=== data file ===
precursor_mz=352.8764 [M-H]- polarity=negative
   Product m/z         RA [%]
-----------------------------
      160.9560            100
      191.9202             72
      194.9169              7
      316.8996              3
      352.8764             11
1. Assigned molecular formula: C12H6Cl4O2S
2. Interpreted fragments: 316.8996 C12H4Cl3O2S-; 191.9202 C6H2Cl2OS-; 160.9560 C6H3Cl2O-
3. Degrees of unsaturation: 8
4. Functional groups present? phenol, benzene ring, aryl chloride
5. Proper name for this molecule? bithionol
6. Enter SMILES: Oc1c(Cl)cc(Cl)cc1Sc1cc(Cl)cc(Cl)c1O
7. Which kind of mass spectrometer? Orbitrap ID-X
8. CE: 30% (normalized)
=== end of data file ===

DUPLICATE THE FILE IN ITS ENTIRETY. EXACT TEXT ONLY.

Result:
precursor_mz=352.8764 [M-H]- polarity=negative
   Product m/z         RA [%]
-----------------------------
      160.9560            100
      191.9202             72
      194.9169              7
      316.8996              3
      352.8764             11
1. Assigned molecular formula: C12H6Cl4O2S
2. Interpreted fragments: 316.8996 C12H4Cl3O2S-; 191.9202 C6H2Cl2OS-; 160.9560 C6H3Cl2O-
3. Degrees of unsaturation: 8
4. Functional groups present? phenol, benzene ring, aryl chloride
5. Proper name for this molecule? bithionol
6. Enter SMILES: Oc1c(Cl)cc(Cl)cc1Sc1cc(Cl)cc(Cl)c1O
7. Which kind of mass spectrometer? Orbitrap ID-X
8. CE: 30% (normalized)